It may be many ways for the comfort and benefit of God's church in her afflicted state, to know that the reign of antichrist is to be no more than one thousand two hundred and sixty years; and some things in general may be argued concerning the approach of it, when it is near: as the Jews could argue the approach of Christ's first coming, from Daniel's prophecy of the seventy weeks, though they knew not precisely when that seventy weeks would end. But it is not reasonable to expect that God should make known to us beforehand, the precise time of Christ's coming in his kingdom. The disciples desired to know this, and manifested their desire to their Lord; but he told them plainly, that "it was not for them to know the times and seasons, which the Father hath put in his own power;" (Acts i. 6. 7.) and there is no reason to think that it is any more for us than for them; or for Christ's disciples in these days any more than for his apostles in those days. God: makes it the duty of his church to be importunately praying for it, and praying that it may come speedily; and not only to be praying for it, but to be seeking for it, in the use of proper means; endeavouring that religion may now revive every where, and Satan's kingdom be overthrown; and always to be waiting for it, being in a constant preparation for it, as servants that wait for the coming of their Lord, or virgins for the coming of the bridegroom, not knowing at what hour he will come. But God's making known beforehand the precise time of his coming, does not well consist with these things.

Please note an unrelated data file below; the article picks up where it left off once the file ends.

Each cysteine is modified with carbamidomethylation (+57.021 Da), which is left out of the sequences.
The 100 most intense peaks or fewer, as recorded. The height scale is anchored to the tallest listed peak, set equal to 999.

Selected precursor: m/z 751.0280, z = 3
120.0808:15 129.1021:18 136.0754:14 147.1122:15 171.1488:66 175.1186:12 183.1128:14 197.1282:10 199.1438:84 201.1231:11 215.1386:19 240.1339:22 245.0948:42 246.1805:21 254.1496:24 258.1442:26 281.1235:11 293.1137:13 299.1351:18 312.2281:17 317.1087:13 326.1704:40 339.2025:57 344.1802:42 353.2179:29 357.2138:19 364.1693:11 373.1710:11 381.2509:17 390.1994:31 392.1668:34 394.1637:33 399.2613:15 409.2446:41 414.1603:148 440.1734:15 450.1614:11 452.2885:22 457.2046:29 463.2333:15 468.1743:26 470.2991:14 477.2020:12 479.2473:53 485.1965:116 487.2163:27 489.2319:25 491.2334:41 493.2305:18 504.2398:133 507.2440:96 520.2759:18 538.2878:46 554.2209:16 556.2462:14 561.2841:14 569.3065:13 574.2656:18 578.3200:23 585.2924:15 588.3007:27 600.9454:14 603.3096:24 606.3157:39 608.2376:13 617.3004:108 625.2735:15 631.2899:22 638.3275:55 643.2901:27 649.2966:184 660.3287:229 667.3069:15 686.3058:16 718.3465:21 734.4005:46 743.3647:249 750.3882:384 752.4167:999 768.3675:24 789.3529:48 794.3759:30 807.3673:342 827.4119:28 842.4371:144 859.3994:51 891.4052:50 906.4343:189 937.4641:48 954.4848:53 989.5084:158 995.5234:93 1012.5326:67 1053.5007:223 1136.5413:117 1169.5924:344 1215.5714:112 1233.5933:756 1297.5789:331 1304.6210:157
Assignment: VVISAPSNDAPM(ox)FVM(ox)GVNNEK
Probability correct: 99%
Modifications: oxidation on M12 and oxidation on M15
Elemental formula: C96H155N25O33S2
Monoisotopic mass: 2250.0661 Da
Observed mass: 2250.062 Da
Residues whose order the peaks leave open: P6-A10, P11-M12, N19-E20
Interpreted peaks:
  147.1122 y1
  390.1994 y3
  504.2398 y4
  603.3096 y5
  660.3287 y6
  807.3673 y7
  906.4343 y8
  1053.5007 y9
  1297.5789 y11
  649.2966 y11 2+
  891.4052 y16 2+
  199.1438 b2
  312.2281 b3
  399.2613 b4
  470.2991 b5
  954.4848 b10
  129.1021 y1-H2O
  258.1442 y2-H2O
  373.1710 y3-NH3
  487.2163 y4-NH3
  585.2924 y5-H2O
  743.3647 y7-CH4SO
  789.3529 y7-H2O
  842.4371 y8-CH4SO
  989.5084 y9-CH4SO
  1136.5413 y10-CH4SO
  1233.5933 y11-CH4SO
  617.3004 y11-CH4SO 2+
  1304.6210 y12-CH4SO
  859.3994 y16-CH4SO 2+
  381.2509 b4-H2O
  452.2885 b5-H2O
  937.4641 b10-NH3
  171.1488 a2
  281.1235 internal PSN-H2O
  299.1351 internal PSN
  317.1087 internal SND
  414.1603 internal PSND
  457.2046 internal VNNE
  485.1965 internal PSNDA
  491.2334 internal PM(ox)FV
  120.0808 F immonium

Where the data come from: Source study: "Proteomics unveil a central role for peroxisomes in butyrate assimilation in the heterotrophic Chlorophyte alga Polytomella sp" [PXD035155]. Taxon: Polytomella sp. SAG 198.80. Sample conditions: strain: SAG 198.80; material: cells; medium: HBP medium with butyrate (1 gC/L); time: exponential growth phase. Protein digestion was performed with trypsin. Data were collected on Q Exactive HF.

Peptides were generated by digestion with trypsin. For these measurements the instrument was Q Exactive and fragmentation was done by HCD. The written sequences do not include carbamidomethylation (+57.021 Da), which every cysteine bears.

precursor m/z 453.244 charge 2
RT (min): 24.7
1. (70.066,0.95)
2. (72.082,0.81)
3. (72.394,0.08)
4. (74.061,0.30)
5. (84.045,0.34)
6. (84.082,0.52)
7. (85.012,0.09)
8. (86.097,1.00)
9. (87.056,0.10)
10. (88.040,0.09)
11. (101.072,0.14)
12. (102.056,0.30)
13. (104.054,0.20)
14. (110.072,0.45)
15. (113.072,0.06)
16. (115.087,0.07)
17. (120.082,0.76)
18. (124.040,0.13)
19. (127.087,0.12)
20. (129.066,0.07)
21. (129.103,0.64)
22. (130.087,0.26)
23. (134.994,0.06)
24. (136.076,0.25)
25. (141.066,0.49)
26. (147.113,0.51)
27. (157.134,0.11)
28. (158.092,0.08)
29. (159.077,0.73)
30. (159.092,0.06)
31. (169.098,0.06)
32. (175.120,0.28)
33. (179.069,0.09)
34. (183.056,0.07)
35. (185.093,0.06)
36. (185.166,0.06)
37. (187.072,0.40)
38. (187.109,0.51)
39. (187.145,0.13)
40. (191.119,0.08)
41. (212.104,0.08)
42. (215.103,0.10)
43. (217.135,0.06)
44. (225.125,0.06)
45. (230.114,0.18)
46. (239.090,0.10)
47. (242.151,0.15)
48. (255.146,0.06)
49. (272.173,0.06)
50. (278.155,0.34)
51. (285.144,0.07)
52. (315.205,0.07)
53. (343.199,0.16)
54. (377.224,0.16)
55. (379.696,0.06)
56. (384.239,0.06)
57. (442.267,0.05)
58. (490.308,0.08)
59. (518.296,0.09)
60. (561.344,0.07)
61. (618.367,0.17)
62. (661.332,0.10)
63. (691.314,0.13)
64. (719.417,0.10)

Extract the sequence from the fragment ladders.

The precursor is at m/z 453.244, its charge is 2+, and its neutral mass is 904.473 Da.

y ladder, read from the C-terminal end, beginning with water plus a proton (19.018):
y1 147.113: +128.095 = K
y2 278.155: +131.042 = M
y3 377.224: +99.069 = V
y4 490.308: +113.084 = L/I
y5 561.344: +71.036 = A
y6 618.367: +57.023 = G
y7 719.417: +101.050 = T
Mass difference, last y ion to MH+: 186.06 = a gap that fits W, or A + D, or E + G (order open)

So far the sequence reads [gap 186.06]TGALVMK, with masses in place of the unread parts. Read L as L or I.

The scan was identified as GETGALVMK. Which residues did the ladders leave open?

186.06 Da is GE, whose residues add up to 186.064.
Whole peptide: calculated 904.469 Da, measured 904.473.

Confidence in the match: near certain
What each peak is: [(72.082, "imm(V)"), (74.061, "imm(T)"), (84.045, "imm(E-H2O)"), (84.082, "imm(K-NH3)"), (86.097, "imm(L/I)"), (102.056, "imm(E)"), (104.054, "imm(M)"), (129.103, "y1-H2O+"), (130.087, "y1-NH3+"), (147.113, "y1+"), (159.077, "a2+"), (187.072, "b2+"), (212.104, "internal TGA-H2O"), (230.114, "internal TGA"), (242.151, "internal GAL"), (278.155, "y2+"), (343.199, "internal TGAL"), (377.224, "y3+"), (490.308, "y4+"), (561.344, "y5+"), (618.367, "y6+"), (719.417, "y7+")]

It is the revealed will of God, that he should be enquired of by his people, by extraordinary prayer, concerning this great mercy, to do it for them, before it be fulfilled. And if any suppose, that it is now found out precisely when the time is to be, and (the time being at a considerable distance) that now is not a proper season to begin this extraordinary prayer, I would on this supposition, ask, When we shall begin? How long before the fixed and known time of the bestowment of this mercy comes, shall we begin to cry earnestly to God that this mercy may come, and that Christ would make haste and be like a roe, &c.? For us to delay, supposing that we know the time to be far off, is not agreeable to the language of God's people in my text, “Come let us go speedily, and pray before the Lord, and seek the Lord of hosts."